Between art and environment: Case studies from Thailand, Malaysia and India

This post comes to you from Cultura21

The case studies are part of an Asia-Europe Foundation commissioned research project entitled “Linking the Arts to Environment and Sustainable Development Issues”.

  • Thailand: In Doi Saket, an artists’ residency programme brings together local communities and artists to reflect on diverse facets of everyday life to gain a more open perspective about their positions in the contemporary landscape. Read more on Culture360.org: Click here
  • Mumbai, India: Artist designers Anuradha Mathur and Dilip da Cunha break paradigms by denouncing rigidity and embracing fluidity to inspire harmonious postcolonial contemplation on the relationship between land and sea to better plan urban settlements. Read more on Culture360.org: Click here
  • Malaysia: In Tasik Chini, an NGO is building capacity to empower local communities to document their traditional knowledge and actively participate in the management and restoration planning process of their immediate environment. Read more on Culture360.org: Click here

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CFP: The Two Cultures: Visual Art and Science c.1800-2011

The Two Cultures: Visual Art and Science c.1800-2011
Interdisciplinary Postgraduate Conference, 26 April 2012

History of Art Department, University of York

It is bizarre how little of twentieth-century science has been assimilated into twentieth century art. C.P. Snow, 1959

In his 1959 lecture “The Two Cultures” C.P. Snow asserted that the intellectual life of western society was increasingly being split into two polar groups: the sciences, and the humanities. The notion that visual artists and scientists are two entirely isolated strata of human activity and experience has proliferated since the nineteenth century, and continues to plague academic institutions and political policy today. The term “scientist” was coined in 1834 as a means of designating those who worked professionally in the various sciences. The “scientist” was described by direct analogy to the artist; suggesting that these now seemingly dichotomous areas of scholarship were in fact intended to exist in direct relationship to one another.

This conference seeks to challenge Snow’s separatist assertion, and explore the ways in which visual artists have acknowledged, appropriated and assimilated the ideas and theories of the ever-expanding field of “science” in their work since c.1800, the moment at which the professionalization of the sciences engendered a seemingly irrevocable split in the academy. As a result, we hope to recoup a sense of interdisciplinary fluidity amongst the international fields of visual arts and sciences, in order to build as complex and nuanced a picture as possible of the exchanges and interconnections between the “two cultures” over the past two centuries.We invite abstracts for papers of 20minutes by postgraduates that address the theme of relationships between the visual arts and the sciences 1800-2011. We welcome submissions from students working across the humanities, fine arts, social sciences, and applied sciences, but ask that the papers specifically address such relationships from the perspective of visual or material culture. Possible themes for discussion might include, but are by no means limited to:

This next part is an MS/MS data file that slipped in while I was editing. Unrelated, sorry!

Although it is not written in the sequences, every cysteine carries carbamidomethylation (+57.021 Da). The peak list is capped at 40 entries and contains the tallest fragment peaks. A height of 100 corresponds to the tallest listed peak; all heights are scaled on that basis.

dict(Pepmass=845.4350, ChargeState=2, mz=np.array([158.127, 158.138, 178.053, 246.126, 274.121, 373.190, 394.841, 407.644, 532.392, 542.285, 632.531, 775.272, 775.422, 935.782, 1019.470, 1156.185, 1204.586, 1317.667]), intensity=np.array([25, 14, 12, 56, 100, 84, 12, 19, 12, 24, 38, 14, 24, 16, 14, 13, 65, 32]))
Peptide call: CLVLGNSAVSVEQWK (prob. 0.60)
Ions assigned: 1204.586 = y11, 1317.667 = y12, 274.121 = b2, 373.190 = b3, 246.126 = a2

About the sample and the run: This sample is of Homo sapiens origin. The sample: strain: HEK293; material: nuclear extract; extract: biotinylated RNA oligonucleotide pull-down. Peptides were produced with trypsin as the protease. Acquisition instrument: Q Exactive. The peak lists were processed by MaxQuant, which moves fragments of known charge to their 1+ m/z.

• Collaborations and communications between artists and scientists.
  • Representation and/or use of scientific concepts, vocabularies or technologies by an artist in the creation of works.
  • Modern medicine and representations of the body.
  • Representations of warfare, machinery and technological development – their physical and psychological effects/treatments.
  • The influence of post-Darwinian structures/theories on the visual realm.
  • The effect of/responses to new media such as photography, film, and internet.
  • The advent of cybernetics and computers, from early experimental use to contemporary digital media.
  • The ways in which the relationship between art and science intersects with issues of class, gender, sexuality and ethnicity.
  • The attitude of art education to science and vice versa.- How established genres such as landscape and still-life have responded to scientific developments.

Abstracts should be no longer than 300 words. We ask that applicants also submit a brief biography in addition to their abstract. The deadline for submission is February 24th 2012. All submissions should be sent to Kirstin Donaldson and Robert Sutton at TwoCultures2012@gmail.com along with any questions regarding the conference or abstracts.

Superhero Clubhouse: the Call to Grow Theater – The Brooklyn Rail

…This type of question isn’t always asked, but for Superhero Clubhouse, it’s de rigeur.  Founded in 2007 by Jeremy Pickard, Superhero Clubhouse is a “society of theater artists engaged in making original plays and events about the natural world via a green and collaborative process.”  How they make their work is equally as important as the subject matter itself.  A rehearsal room populated with handheld devices may be a solution to printing multiple versions of a script, yet it is also a manner of developing work with more fluidity.  They’re measuring multiple efficiencies here as they constantly tackle large-scale issues: water pollution, mercury poisoning, ethical food production.  In the process, they’re also examining an issue that theater artists are only just starting to acknowledge: how the act of creating theater can be so inherently wasteful.  For Jeremy a play is “a way to realize or actualize the conversations we’re having about bigger issues.”

via Superhero Clubhouse: the Call to Grow Theater – The Brooklyn Rail.